Flappy Bird-style Citrus Engine example (source code)

I made a quick example of a Flappy Bird-style game in the Citrus Engine. It uses Starling for rendering, asset management, etc. Along the way I discovered a nice free application called ShoeBox to conveniently merge the all the game’s graphics into a single texture atlas. This is my first completed game in Citrus/Starling, and I am liking the engine. I left many things out, such as multi-resolution support, but it was designed to be simple.

Hopefully you can learn a something from this. It was designed more for beginners to the Citrus Engine (since I am new to it myself).

Source code is on the Citrus Engine Examples GitHub:

Click to play demo

Have fun! And feel free to comment if you have questions.

Christmas On an Iceberg

Hey there. I hope too many of you haven’t been confused wondering what I’ve been up to. Well. these days I’ve been playing and writing music. I wrote six songs and recorded them and put them together in an EP called “Christmas On an Iceberg”. My music project name is Our Voyage, and you can find more about that on my site, ourvoyagemusic.com.

Anyways, in case any of you still read my blog, that’s what is going on. I hope you guys have a good Christmas.



Pogo Bunny available now!

Hey friends!

My new game is out. Get yer bouncin’, egg-smashin’ action on with Pogo Bunny (Easter Edition)! I spent the past three weeks making this after injuring my foot, so it’s been all I’ve been able to focus on. I’d really appreciate if you buy it.


You can get it on:

iPhone, iPod Touch, iPad via the App Store:

Nook Color, Nook, Tablet, Nook HD via Barnes and Noble:

Android via Google Play:

Android via Amazon:

And, check out the website I made for it: www.pogobunny.com. You guys are seriously awesome for reading this, and supporting me and my game. THANK YOU. I hope you have a great Easter!

The Journey So Far

I love my job. Working independently under my own time constraints on projects that totally interest me. Here I’m going to write shortly and sweetly about my journey so far as an indie game developer.

The beginning
I started drawing when I was very young. I learned everything from Dav Pilkey’s Captain Underpants and Bill Watterson’s Calvin and Hobbes books. I would study their drawings and use techniques from them to create hundreds of hand-drawn comics about a snail named Mew and his crazy adventures. Man, those were the good days. At age twelve, I got my hands on Toon Boom Studio and a Wacom tablet and began creating animations. I had played Flash games online before and kept wondering, “How could I turn one of my animations into a sweet interactive game?” I did some searching and discovered Adobe’s Creative Suite, which I received that Christmas from my parents. I got the book ActionScript 3.0 Game Programming University by Gary Rosenzweig and started learning how to build Flash games. At age thirteen I completed my first game called Flatland Freestyle, featuring Mew the snail riding around on a skateboard and collecting coins.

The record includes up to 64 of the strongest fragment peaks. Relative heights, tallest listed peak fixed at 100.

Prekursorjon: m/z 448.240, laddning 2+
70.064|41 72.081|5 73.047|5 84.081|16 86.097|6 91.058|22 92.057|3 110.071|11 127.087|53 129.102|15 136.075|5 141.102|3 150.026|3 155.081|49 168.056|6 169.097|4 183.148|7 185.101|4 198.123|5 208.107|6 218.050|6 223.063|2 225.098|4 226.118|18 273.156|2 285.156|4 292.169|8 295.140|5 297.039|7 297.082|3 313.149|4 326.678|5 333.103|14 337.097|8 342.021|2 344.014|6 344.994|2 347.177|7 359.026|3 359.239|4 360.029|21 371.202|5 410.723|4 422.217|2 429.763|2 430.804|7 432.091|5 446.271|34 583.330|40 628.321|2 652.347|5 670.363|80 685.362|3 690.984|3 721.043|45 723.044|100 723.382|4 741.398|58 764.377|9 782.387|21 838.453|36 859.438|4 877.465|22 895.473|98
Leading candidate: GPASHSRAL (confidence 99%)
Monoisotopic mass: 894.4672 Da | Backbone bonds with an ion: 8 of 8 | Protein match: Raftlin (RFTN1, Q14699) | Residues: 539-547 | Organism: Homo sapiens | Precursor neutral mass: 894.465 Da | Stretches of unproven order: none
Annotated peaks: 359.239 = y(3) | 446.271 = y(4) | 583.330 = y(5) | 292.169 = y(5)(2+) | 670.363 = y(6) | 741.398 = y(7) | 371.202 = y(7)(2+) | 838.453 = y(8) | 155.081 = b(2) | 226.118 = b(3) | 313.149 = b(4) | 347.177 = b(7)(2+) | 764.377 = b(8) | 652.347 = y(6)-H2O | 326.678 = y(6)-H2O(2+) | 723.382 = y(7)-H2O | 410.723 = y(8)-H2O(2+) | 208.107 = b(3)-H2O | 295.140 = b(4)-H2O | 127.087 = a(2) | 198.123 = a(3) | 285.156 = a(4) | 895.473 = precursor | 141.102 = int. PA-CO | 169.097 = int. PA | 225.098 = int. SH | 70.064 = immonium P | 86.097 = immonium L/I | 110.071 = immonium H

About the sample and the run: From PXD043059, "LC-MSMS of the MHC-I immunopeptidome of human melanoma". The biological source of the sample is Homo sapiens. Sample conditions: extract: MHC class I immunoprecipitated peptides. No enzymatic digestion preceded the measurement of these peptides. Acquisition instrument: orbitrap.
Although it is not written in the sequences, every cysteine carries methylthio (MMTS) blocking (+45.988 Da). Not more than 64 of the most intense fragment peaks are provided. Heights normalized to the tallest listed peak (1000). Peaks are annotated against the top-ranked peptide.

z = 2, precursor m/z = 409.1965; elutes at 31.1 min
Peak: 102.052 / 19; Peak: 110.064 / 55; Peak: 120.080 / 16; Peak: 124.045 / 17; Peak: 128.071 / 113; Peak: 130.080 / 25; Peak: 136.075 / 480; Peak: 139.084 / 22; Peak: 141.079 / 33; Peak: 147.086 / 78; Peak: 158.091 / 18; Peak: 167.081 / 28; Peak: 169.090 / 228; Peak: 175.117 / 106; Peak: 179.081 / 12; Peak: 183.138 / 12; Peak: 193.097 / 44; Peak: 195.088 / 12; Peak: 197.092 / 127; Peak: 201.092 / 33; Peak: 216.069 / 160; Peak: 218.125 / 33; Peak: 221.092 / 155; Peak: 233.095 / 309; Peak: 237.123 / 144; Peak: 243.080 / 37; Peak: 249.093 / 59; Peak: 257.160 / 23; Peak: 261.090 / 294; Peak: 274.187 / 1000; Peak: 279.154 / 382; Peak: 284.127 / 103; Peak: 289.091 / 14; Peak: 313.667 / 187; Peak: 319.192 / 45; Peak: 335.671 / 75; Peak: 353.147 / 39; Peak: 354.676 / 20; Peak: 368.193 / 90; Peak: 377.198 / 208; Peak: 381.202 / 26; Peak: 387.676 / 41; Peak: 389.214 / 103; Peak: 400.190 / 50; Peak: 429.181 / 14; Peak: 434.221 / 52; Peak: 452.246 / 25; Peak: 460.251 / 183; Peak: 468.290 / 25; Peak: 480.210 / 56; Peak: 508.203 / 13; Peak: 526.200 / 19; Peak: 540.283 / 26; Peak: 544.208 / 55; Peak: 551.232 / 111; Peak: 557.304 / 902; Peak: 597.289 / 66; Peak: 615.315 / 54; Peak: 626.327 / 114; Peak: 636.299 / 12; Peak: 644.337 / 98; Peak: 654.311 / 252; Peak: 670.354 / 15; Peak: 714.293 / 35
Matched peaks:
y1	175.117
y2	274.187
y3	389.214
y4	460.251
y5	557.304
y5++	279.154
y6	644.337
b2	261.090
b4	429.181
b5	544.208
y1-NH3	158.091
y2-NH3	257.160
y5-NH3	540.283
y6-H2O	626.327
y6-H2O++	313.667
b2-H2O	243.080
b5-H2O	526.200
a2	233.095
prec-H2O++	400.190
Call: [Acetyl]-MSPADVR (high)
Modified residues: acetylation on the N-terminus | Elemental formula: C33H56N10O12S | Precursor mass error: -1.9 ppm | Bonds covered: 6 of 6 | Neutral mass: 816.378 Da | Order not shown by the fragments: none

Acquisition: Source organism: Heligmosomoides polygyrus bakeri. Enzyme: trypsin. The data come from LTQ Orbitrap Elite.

Starting off
From there I worked on improving my programming and art skills. I made some small puzzle games like breakout and a matching game. Then I made a game called Leaf Catcher, which at the time was a wasn’t much; Mew the snail just caught leaves in a basket. I abandoned it and moved on to other projects.

My first real game
In early 2011, I started researching iPhone development. Flash had the ability to export for iPhone and Android, and I really wanted to give it a shot. I took Leaf Catcher and started building on it, adding levels, difficulty, and eventually turning it into a nice casual game. In April 2011 I published it to the Google Play and Barnes and Noble stores, and eventually the Apple App Store. I didn’t own an iPhone or Android device, and wasn’t able to test my game on one before releasing it. I just decided to wing it, and I’m glad I did! At the time of this writing, Leaf Catcher has had over 30k downloads. Not bad for my first published game, huh? And at fourteen years old? Come on, that’s awesome!


Moving on
I worked at a summer camp and then continued working on projects during the school year. I got a couple freelance gigs; one was making a daily Bible verse app for CLASH Entertainment. You can check that out here, and read an interview from CLASH here. By 2012, I had a lot of started ideas, but no finished games to show for. The year continued to be one of learning and experimentation. I worked on a game called Falling Dreams and got pretty far on it, but abandoned it for I wasn’t satisfied with my programming. I was also lacking motivation. In the Fall I attended CGDC, a Christian gaming conference in Portland. That was a really fun experience and it helped me get back on track.


Now I do everything perfect and I have it all figured out
Eh, no. It’s 2013 and I’m sixteen years old. I’m really stoked to ship some games this year. My head is overflowing with ideas and I’m learning new things day by day. I’ll try to write here more about my progress, and share the things I’ve learned. Big thanks to everyone who read this for supporting my creative endeavors. Let games be made!